Boy Scouts and the First United Methodist Church

Scouting was officially recognized by the Methodist Episcopal Church in February 1920. In truth, Methodist churches were supporting Scout troops prior to 1920 when James V. Thompson, superintendent of Young People’s Sunday School, wrote to James E. West, the Chief Scout of BSA.

But that letter marks the first formal relationship between the Methodist Episcopal Church and Boy Scouts of America. Grace Methodist Church in Delaware, Ohio, may be the first local church to sponsor a troop. In 1908 The Rev. L. Eugen Rush wanted to keep Methodist boys off the streets, and he founded the Eastside Roughnecks. The name was eventually changed to the East Side Gang and they became involved in activities like Scout troops engage in today. Our church signed a charter for Scout Troop 104 in 1926.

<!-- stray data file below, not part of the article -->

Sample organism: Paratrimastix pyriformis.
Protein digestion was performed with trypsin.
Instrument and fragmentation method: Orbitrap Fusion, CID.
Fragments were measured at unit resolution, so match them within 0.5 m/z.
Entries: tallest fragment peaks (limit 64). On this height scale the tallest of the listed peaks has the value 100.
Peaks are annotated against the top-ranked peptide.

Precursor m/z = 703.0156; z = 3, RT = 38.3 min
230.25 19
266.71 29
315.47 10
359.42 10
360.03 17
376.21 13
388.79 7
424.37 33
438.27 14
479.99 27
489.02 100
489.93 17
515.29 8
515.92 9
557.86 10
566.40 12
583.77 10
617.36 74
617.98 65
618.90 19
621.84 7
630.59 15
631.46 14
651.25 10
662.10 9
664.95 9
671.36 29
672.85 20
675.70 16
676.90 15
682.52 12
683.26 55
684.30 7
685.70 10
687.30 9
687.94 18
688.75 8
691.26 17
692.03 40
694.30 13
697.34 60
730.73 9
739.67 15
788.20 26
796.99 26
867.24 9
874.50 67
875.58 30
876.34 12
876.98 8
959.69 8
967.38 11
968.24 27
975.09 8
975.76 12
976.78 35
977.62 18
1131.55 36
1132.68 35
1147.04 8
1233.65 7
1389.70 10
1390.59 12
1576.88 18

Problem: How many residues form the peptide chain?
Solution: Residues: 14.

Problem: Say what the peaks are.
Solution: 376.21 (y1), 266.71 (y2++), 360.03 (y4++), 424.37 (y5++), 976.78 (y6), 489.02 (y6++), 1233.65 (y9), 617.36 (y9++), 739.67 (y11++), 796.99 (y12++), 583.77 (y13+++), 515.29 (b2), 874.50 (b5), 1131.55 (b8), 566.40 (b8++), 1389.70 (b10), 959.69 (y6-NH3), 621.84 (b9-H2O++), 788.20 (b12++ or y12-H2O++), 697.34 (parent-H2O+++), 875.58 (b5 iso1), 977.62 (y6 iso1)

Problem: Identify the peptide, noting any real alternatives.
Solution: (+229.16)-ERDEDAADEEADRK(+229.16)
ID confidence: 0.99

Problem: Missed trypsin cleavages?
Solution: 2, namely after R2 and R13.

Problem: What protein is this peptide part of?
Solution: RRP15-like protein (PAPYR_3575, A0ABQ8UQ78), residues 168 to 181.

Rush later contacted Sir Robert Baden-Powell, a British military hero who founded the Boy Scouts in England. Baden Powell sent Rush a charter, making East Side Gang a troop in the British Scouting movement. When the Boy Scouts came to America in 1910, Rush’s troop became Troop No. 1 in Delaware, Ohio. Now there is a Number One BSA Troop in each of the 50 states and the District of Columbia. There were dozens of Methodist Churches in 1908-1909 who had established Boy Scout Troops. They joined the BSA after its creation in 1910. The pastor was often the first Scoutmaster. The connection of values, character, and the church was natural.